Pim De Haan · Maurice Weiler · Taco Cohen · Max Welling

A common approach to define convolutions on meshes is to interpret them as a graph and apply graph convolutional networks (GCNs). Such GCNs utilize isotropic kernels and are therefore insensitive to the relative orientation of vertices and thus to the geometry of the mesh as a whole. We propose Gauge Equivariant Mesh CNNs which generalize GCNs to apply anisotropic gauge equivariant kernels. Since the resulting features carry orientation information, we introduce a geometric message passing scheme defined by parallel transporting features over mesh edges. Our experiments validate the significantly improved expressivity of the proposed model over conventional GCNs and other methods.

Kashif Rasul · Abdul-Saboor Sheikh · Ingmar Schuster · Urs Bergmann · Roland Vollgraf

Time series forecasting is often fundamental to scientific and engineering problems and enables decision making. With ever increasing data set sizes, a trivial solution to scale up predictions is to assume independence between interacting time series. However, modeling statistical dependencies can improve accuracy and enable analysis of interaction effects. Deep learning methods are well suited for this problem, but multi-variate models often assume a simple parametric distribution and do not scale to high dimensions. In this work we model the multi-variate temporal dynamics of time series via an autoregressive deep learning model, where the data distribution is represented by a conditioned normalizing flow. This combination retains the power of autoregressive models, such as good performance in extrapolation into the future, with the flexibility of flows as a general purpose high-dimensional distribution model, while remaining computationally tractable. We show that it improves over the state-of-the-art for standard metrics on many real-world data sets with several thousand interacting time-series.

Pengfei Chen · Guangyong Chen · Junjie Ye · jingwei zhao · Pheng-Ann Heng

The noise in stochastic gradient descent (SGD) provides a crucial implicit regularization effect, previously studied in optimization by analyzing the dynamics of parameter updates. In this paper, we are interested in learning with noisy labels, where we have a collection of samples with potential mislabeling. We show that a previously rarely discussed SGD noise, induced by stochastic label noise (SLN), mitigates the effects of inherent label noise. In contrast, the common SGD noise directly applied to model parameters does not. We formalize the differences and connections of SGD noise variants, showing that SLN induces SGD noise dependent on the sharpness of output landscape and the confidence of output probability, which may help escape from sharp minima and prevent overconfidence. SLN not only improves generalization in its simplest form but also boosts popular robust training methods, including sample selection and label correction. Specifically, we present an enhanced algorithm by applying SLN to label correction. Our code is released.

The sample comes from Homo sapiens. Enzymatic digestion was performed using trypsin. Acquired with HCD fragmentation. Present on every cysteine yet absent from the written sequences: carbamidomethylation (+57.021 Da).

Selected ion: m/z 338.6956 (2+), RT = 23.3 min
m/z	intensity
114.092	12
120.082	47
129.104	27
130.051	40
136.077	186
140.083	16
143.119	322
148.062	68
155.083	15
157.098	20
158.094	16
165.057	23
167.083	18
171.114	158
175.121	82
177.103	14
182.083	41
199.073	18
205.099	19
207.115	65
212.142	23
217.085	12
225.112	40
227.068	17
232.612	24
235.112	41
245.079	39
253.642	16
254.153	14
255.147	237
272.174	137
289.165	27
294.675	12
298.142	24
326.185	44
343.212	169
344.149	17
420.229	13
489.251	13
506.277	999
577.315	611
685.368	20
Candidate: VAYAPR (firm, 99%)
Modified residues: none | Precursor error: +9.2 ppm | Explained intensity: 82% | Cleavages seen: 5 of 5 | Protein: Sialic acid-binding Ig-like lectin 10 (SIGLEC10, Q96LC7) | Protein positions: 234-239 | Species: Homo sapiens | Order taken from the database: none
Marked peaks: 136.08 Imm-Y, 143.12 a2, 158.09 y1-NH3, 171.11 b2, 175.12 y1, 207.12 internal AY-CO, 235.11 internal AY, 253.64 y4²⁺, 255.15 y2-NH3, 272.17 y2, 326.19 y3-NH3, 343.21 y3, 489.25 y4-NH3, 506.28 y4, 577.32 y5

Rui Zhao · Yang Gao · Pieter Abbeel · Volker Tresp · Wei Xu

Reinforcement learning has been shown to be highly successful at many challenging tasks. However, success heavily relies on well-shaped rewards. Intrinsically motivated RL attempts to remove this constraint by defining an intrinsic reward function. Motivated by the self-consciousness concept in psychology, we make a natural assumption that the agent knows what constitutes itself, and propose a new intrinsic objective that encourages the agent to have maximum control on the environment. We mathematically formalize this reward as the mutual information between the agent state and the surrounding state under the current agent policy. With this new intrinsic motivation, we are able to outperform previous methods, including being able to complete the pick-and-place task for the first time without using any task reward. A video showing experimental results is available at

Nils Wandel · Michael Weinmann · Reinhard Klein

Fast and stable fluid simulations are an essential prerequisite for applications ranging from computer-generated imagery to computer-aided design in research and development. However, solving the partial differential equations of incompressible fluids is a challenging task and traditional numerical approximation schemes come at high computational costs. Recent deep learning based approaches promise vast speed-ups but do not generalize to new fluid domains, require fluid simulation data for training, or rely on complex pipelines that outsource major parts of the fluid simulation to traditional methods.

In this work, we propose a novel physics-constrained training approach that generalizes to new fluid domains, requires no fluid simulation data, and allows convolutional neural networks to map a fluid state from time-point t to a subsequent state at time t+dt in a single forward pass. This simplifies the pipeline to train and evaluate neural fluid models. After training, the framework yields models that are capable of fast fluid simulations and can handle various fluid phenomena including the Magnus effect and Kármán vortex streets. We present an interactive real-time demo to show the speed and generalization capabilities of our trained models. Moreover, the trained neural networks are efficient differentiable fluid solvers as they offer a differentiable update …